The roosters crow at 3 a.m. and then, under skies said to be dusted with poison, the hill people of Laos rise for work in the fields. There are pumpkins, opium poppies, rice and now, says one who knows them well, the red powder "rains" from Communist planes.
The one who knows them well: Jane Hamilton-Merritt, an American photojournalist who has lived on and off with the Hmong and Yao tribes for the past 10 years. First researcher and then chronicler, she has turned friend, artistic patron and lonely voice against what she says is the genocide of these unknown American veterans -- CIA-trained Laotians, once a secret backbone of the U.S. war in their country.
"I really had to do something about it, as a human being," she said recently, "although I must say, in the beginning, the attitude of this government was 'Who wants to hear about another bunch of starving gooks?" Like, 'I've had it up to here with Southeast Asia.'"
As art patron, she has encouraged and brought back the decorative fabrics of the tribal women to galleries in SoHo, Martha's Vineyard and now the China Coast in Georgetown. The show, including her photographs that range from the lush hillsides around Chief Chao Laa's village to the skeletal babies of Laotian refugee camps, has been on view this month.
During an interview at the China Coast, Hamilton-Merritt nibbled on Pepperidge Farm cookies and drank coffee from a delicate, flowered cup as violin music drifted out of the gallery's stereo. At 39, she has a healthy, pink face and blond hair, and she wore a long checked kilt, gray kneesocks and penny loafers. As she talked, the hill people of Laos seemed as far away as the surrounding photographs of them were close.
But then the phone rang, with word from an aide of Rep. Jim Leach (R-Iowa). Hamilton-Merritt has been lobbying Leach, one supporter of her cause, as well as other politicians in an attempt to get a congressional hearing investigating what she believes is chemical warfare against the Laotian hill people. Tallies from the tribes put the number killed by gas in a three-year period at nearly 1,000; another 90,000 have fled as refugees to Thailand.
So far, the State Department has taken a cautious position: A report released last year said poison gas has been used against mountain tribes in Laos, but also said a department investigation couldn't prove reported attacks by Vietnamese and pro-communist Laotian jets.
And in reaction to Hamilton-Merritt's claims, an assistant director of the Arms Control and Disarmament Agency, offered this: "The U.S. position is that we have received many reports of the use of toxic chemicals in Laos, Cambodia and Afghanistan. We think the reports are important enough that there should be some sort of impartial investigation."
Countered Leach: "The State Department is caught in a bind. They don't want to offend our relations with the Laotian government, as minimal as they are. But there is an analogy to Auschwitz. No one in the State Department or the White House actually witnessed what was happening in Germany in the 1940s, but definitive information was available. The same is true of Laos and Cambodia. Jane Hamilton-Merritt is absolutely right. People are being maimed and killed."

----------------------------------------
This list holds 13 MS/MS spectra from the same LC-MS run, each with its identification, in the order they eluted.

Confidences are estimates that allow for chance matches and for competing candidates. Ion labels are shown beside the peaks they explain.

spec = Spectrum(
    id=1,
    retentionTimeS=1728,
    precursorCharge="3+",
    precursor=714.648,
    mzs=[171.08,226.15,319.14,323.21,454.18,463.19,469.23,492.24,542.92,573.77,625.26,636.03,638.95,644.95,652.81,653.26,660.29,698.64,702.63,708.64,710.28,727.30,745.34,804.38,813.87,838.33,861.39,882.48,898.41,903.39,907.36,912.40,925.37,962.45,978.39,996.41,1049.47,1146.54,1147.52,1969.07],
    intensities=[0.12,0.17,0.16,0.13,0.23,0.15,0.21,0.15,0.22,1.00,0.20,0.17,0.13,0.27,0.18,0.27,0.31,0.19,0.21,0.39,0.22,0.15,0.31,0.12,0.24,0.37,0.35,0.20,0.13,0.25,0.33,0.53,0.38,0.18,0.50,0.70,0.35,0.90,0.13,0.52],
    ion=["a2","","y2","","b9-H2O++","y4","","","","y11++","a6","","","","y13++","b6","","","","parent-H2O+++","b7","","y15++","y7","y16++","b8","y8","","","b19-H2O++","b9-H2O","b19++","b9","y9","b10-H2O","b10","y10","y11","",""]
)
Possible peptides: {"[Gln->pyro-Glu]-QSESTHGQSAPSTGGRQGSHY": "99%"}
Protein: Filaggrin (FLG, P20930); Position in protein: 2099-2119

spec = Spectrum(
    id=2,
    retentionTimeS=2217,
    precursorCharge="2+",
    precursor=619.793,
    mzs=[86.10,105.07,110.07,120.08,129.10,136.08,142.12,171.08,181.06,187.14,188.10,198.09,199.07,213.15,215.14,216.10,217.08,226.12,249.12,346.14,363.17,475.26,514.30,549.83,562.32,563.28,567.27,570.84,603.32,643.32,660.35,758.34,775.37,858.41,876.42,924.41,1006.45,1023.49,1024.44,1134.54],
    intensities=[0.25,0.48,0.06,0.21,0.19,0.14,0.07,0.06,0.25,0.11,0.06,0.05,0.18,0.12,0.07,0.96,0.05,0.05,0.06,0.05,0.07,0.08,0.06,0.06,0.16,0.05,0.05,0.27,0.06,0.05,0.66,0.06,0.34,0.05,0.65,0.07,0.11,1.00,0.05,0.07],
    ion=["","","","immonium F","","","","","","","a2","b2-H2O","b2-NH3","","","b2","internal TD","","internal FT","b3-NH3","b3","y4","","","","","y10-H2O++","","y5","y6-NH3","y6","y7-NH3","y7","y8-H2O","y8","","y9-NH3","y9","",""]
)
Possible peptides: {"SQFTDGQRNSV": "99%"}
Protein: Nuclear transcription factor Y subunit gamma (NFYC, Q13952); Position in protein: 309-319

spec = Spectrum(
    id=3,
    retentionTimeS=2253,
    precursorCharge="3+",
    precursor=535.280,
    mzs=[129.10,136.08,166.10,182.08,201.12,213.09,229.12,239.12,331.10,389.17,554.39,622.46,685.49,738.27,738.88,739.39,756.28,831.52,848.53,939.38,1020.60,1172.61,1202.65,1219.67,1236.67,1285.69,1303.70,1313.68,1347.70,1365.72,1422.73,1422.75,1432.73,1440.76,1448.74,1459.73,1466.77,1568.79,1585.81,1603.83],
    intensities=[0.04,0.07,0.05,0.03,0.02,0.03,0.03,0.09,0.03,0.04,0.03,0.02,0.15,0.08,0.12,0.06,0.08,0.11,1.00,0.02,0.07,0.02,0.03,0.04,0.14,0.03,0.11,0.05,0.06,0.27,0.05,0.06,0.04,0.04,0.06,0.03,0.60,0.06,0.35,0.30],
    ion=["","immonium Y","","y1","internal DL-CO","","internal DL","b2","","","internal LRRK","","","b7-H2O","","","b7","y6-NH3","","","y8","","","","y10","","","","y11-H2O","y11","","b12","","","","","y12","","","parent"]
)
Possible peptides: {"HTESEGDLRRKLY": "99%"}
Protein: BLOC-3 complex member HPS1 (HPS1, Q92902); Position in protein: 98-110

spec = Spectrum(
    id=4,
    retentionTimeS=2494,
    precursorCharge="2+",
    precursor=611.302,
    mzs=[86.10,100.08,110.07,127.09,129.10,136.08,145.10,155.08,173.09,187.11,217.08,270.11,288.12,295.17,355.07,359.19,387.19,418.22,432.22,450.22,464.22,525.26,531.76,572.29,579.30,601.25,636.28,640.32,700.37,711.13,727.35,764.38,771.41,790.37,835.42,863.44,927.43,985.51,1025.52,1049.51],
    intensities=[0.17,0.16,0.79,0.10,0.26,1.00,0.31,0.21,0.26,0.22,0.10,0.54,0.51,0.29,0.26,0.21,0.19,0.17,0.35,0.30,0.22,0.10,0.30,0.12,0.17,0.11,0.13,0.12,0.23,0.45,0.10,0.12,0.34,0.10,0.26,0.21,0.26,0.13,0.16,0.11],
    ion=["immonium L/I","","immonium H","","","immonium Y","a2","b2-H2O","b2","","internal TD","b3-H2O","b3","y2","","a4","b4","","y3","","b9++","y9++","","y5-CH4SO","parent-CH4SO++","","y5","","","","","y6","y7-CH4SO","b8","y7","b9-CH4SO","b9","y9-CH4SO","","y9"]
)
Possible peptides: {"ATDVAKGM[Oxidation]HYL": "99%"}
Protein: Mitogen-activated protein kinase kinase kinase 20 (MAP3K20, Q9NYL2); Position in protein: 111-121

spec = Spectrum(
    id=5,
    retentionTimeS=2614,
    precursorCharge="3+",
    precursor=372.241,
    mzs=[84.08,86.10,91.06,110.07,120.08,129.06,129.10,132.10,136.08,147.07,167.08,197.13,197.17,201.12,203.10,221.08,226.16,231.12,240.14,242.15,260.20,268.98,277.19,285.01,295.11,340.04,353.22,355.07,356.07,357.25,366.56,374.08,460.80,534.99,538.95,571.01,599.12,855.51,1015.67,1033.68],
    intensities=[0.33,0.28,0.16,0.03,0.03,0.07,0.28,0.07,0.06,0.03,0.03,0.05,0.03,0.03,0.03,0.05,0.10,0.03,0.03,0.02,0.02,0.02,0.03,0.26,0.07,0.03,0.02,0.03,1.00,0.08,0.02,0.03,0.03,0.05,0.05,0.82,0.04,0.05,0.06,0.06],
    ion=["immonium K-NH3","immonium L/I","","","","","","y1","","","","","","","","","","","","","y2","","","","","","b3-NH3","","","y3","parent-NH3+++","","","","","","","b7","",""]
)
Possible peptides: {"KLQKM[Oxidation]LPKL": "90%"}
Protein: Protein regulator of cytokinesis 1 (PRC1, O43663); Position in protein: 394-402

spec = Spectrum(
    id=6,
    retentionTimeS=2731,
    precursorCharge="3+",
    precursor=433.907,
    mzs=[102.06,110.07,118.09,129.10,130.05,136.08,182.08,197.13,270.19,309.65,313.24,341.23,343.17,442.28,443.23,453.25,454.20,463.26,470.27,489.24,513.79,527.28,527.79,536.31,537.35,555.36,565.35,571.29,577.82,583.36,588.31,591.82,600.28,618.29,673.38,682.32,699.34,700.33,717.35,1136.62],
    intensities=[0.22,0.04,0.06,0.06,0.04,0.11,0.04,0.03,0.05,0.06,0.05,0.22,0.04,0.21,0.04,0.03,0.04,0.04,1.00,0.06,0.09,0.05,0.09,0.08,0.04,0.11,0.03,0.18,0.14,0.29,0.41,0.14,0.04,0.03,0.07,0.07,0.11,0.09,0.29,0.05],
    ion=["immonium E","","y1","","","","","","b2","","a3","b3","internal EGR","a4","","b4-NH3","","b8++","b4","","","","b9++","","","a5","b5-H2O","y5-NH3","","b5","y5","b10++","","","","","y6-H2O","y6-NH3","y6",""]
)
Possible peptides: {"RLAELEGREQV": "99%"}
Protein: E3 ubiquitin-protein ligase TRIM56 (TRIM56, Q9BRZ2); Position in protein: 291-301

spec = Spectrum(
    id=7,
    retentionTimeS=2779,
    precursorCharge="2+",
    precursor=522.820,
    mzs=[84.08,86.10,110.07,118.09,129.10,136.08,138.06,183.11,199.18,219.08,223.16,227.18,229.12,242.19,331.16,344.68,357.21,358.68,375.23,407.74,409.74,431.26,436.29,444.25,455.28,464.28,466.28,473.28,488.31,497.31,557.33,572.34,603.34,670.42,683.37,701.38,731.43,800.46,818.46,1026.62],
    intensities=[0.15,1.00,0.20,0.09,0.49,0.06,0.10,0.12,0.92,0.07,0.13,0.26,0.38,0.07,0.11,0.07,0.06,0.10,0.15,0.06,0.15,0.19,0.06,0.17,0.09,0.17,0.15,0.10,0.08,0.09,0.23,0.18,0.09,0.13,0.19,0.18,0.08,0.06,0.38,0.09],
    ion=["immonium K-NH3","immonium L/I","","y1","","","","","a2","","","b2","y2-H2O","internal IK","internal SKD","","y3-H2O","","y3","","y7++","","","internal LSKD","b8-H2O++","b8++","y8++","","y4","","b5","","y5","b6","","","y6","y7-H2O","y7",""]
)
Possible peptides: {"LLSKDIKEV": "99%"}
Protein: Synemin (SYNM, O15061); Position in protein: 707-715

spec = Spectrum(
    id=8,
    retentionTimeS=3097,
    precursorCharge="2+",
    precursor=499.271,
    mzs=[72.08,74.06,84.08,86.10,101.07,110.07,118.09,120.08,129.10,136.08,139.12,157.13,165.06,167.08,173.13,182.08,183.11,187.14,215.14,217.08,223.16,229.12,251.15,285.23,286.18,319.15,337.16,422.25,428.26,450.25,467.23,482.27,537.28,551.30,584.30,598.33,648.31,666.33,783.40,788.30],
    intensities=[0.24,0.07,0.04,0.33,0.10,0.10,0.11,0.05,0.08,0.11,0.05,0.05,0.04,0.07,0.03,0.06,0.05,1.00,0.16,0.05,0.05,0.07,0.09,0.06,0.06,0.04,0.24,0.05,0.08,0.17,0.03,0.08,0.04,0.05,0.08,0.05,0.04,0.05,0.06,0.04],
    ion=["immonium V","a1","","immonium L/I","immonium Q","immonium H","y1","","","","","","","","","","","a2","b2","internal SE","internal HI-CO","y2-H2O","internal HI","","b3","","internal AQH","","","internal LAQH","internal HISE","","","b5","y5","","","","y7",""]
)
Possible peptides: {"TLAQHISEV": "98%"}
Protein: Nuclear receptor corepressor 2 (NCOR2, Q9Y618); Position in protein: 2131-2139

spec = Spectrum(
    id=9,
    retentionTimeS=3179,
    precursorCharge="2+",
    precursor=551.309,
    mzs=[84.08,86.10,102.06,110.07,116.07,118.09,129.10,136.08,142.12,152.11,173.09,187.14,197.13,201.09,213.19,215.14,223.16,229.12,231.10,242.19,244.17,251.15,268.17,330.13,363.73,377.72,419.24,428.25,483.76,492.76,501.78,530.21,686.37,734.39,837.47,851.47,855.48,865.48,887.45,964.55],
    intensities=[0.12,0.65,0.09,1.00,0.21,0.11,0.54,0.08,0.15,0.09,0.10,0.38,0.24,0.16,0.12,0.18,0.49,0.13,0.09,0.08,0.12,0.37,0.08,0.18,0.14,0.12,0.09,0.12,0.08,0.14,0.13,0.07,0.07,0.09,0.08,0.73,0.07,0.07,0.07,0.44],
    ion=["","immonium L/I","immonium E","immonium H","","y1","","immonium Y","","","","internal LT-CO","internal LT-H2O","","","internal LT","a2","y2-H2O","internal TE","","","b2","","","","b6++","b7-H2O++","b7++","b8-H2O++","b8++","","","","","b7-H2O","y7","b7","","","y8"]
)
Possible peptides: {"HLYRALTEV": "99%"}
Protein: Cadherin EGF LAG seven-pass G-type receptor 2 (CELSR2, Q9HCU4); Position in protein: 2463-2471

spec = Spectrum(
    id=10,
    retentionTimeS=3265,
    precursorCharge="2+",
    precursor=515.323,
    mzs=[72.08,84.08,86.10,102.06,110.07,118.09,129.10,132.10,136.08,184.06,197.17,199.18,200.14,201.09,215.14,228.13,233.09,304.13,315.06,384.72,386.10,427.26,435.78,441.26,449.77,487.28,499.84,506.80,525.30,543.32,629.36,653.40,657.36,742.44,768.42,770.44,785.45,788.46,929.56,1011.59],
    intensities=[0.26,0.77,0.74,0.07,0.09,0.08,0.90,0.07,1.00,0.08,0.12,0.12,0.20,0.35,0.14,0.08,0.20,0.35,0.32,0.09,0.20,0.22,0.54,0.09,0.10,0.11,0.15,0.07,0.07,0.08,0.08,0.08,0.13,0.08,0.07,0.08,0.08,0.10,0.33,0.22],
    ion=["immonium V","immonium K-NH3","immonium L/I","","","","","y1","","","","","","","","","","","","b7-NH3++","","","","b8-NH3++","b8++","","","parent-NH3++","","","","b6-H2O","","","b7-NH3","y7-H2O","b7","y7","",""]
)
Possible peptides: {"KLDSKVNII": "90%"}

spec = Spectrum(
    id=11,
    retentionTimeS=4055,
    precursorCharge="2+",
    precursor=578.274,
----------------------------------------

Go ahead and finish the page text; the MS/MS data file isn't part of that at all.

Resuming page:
All this disillusions Hamilton-Merritt, yet another good-cause person in a town where good-causers are as abundant as red tape. But in her case, the cause runs deep: She considers herself one of the hill people.
"Once I was off on a fishing expedition with them," she remembered, "and I got very sick. Very sick. So they made a bamboo raft for me, with banana leaves for a shelter, and took me down the river to the nearest village. bIt took two days."
"If you walk up in the hills of Laos, and you see the people in their red ruffs [native costumes] with their babies on their backs, it's just like seeing flowers on the mountain."
Or explaining if she ever thought of marrying into the tribe:
"Like Hope Cooke? [The American debutante who married the king of Sikkum.] No. But I'm sure it danced in my head. I think Hope Cooke found it difficult -- and she was married to the king, don't forget. As for me, I'm just one of them."
She lives in rural Connecticut, wife of an American businessman and pilot she met here on a blind flying date at cherry blossom time. They were married in Bangkok, on Halloween. She visits Laos at least twice a year, but is also a professor at Southern Connecticut State College and a farmer's daughter from Indiana who, after reading Pearl Buck's "The Good Earth" in grade school, decided that one day she would go to the Far East.
The Vietnam War was her chance. In 1965, she left a job teaching English at the University of Dayton. She had a beat-up camera and typewriter, but little money, so she bartered English lessons for rooms; later, her writing and pictures were used by CBS, The New York Times and Bangkok newspapers.
She filed the daily body-count stories, but also found her way into the northern Laotian hills that hold the Hmong and Yao.Their culture fascinated her, making her as curious about them as they were about the American woman who had a camera and said "geez."
But she went fishing and deer-hunting with them, and had special chicken dinners with the village chief's family. His wife always gave her presents when she left.
In 1976, they said to her: We want to tell you something. The rains are falling." Red and yellow powder rains, that made the people vomit and convulse and made some of them die.
So I took up the cause of the tribal people as a cause I couldn't ignore," she shrugged. "What could I do?"